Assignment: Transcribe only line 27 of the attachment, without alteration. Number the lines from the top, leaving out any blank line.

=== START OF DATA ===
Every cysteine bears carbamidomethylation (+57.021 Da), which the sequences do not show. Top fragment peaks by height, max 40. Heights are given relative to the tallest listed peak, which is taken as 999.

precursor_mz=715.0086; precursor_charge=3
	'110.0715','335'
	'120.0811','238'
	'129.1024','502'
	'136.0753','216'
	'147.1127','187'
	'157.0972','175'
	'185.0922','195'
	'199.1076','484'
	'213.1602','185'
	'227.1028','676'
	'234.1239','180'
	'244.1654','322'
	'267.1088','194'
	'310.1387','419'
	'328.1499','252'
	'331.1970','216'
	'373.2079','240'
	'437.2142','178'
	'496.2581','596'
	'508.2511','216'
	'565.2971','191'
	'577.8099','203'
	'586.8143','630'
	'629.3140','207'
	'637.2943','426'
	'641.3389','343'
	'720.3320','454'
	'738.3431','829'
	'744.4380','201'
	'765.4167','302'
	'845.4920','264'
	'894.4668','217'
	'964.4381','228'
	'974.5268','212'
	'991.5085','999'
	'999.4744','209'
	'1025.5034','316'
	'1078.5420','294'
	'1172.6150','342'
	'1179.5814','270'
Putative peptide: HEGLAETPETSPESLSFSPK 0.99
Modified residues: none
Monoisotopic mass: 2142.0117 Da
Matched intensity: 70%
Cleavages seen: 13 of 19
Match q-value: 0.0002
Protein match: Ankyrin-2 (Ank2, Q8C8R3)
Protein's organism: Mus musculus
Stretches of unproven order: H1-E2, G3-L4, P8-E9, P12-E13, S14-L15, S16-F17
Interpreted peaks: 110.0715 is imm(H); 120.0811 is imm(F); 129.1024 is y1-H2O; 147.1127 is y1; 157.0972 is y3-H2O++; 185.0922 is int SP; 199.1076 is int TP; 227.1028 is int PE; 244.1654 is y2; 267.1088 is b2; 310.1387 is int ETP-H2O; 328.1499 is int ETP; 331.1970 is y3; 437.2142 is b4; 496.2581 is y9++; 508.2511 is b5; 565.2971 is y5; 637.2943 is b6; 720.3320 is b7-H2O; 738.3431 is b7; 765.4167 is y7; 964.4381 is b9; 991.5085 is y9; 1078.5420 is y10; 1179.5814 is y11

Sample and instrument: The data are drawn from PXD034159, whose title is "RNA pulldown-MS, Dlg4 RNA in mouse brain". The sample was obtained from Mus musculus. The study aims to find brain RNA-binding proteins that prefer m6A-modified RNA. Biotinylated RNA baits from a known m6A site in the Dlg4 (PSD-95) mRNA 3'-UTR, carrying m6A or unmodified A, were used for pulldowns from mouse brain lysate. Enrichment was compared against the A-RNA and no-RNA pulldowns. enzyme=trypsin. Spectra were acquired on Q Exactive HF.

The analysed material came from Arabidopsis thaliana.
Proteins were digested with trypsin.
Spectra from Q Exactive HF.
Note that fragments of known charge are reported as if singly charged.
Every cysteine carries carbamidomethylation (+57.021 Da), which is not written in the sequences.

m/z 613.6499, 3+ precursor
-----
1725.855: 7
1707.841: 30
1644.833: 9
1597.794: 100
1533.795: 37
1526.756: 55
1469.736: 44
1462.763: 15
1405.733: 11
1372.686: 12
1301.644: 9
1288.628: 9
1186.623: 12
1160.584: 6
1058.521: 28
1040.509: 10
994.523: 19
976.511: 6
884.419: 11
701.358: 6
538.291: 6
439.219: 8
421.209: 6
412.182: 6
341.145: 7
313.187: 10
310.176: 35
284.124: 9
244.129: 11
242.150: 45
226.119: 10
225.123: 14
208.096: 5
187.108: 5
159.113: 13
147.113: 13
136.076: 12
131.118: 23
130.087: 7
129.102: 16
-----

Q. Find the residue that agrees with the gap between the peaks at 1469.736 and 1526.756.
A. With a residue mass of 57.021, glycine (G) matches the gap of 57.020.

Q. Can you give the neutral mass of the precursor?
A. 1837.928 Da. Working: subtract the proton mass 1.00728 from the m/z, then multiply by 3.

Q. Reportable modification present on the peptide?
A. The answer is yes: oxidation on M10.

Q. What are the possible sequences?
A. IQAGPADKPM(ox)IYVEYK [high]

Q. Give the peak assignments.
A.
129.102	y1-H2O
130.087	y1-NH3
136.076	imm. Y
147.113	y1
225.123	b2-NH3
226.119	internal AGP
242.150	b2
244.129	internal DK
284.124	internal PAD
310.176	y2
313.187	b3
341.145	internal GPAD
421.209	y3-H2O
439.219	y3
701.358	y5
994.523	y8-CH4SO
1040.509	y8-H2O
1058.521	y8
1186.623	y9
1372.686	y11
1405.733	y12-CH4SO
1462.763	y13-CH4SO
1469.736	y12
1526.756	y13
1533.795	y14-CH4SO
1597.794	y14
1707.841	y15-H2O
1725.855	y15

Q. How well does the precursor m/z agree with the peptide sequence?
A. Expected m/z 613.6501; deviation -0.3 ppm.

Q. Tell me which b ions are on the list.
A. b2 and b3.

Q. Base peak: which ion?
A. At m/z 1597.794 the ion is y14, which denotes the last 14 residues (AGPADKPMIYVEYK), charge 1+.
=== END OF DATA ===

	'637.2943','426'